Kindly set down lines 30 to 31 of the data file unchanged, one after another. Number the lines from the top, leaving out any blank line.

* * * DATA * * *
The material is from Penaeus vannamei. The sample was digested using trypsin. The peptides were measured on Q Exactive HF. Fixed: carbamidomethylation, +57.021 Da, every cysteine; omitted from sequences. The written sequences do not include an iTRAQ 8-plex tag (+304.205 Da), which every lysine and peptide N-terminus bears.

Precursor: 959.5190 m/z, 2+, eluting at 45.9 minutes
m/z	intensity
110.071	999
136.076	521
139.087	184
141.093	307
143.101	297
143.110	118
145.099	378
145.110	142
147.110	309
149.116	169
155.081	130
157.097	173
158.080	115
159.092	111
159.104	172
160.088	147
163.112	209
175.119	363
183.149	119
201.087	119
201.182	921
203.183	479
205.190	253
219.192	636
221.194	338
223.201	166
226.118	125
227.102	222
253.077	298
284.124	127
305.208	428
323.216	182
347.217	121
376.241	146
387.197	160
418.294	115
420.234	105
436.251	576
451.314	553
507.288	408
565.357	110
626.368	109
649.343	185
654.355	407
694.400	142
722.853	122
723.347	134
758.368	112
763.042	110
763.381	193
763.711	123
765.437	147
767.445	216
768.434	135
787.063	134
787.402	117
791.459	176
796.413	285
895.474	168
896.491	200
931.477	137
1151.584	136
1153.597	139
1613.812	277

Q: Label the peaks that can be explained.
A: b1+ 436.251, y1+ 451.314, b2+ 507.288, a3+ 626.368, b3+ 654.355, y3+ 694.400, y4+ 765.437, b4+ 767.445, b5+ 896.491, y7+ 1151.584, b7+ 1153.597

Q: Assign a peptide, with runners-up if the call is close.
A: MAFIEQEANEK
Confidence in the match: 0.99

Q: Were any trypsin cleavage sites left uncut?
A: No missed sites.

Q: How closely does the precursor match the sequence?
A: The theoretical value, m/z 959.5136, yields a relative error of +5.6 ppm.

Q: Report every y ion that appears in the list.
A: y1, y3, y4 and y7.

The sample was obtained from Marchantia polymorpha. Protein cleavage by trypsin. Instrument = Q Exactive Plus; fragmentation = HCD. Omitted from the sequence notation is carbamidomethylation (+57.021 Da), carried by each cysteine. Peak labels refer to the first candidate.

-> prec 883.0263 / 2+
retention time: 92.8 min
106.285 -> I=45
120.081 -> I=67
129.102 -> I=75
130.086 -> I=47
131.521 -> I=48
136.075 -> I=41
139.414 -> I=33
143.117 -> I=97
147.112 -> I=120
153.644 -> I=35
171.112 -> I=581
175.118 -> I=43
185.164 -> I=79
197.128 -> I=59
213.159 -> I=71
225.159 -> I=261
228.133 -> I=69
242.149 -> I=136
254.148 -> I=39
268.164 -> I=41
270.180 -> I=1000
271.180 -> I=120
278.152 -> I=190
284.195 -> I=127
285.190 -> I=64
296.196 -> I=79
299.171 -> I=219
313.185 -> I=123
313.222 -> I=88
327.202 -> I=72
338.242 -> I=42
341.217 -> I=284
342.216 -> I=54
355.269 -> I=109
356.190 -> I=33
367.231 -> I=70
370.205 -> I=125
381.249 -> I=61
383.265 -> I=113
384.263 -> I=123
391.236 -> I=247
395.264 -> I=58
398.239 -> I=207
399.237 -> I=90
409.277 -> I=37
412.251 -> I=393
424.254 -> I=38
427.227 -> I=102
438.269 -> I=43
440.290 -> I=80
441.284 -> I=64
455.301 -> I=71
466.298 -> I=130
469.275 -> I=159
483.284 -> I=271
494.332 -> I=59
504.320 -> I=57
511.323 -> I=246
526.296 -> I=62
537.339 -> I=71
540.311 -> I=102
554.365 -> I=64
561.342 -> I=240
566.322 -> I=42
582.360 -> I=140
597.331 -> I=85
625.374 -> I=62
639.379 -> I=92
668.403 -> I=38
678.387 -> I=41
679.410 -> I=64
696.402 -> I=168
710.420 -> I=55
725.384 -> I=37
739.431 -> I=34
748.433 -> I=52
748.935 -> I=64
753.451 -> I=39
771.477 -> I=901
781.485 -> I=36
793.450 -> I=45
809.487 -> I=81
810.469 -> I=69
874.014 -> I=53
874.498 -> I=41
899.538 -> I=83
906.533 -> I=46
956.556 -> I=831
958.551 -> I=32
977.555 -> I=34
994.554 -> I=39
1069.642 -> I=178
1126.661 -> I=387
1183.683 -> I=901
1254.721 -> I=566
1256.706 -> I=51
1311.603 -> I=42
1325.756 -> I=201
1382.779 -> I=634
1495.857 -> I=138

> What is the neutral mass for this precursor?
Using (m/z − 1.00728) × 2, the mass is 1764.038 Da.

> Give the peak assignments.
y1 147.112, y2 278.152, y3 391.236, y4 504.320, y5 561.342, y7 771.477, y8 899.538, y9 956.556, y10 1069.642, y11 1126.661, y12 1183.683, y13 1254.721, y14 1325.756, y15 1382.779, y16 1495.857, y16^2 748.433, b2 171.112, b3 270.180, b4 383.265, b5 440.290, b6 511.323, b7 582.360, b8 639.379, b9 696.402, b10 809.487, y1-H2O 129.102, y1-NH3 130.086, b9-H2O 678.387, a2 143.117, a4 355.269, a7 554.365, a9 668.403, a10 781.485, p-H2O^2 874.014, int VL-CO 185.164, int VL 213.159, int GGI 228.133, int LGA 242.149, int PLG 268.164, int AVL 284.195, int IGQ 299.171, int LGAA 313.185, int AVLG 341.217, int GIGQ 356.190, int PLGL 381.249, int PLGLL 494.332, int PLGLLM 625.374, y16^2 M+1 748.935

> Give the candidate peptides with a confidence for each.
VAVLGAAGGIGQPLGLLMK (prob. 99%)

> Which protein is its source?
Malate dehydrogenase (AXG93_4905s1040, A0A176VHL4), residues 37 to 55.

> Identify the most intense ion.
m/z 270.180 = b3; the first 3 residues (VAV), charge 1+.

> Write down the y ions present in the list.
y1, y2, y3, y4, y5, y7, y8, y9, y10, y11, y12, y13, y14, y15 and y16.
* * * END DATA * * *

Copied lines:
226.118	125
227.102	222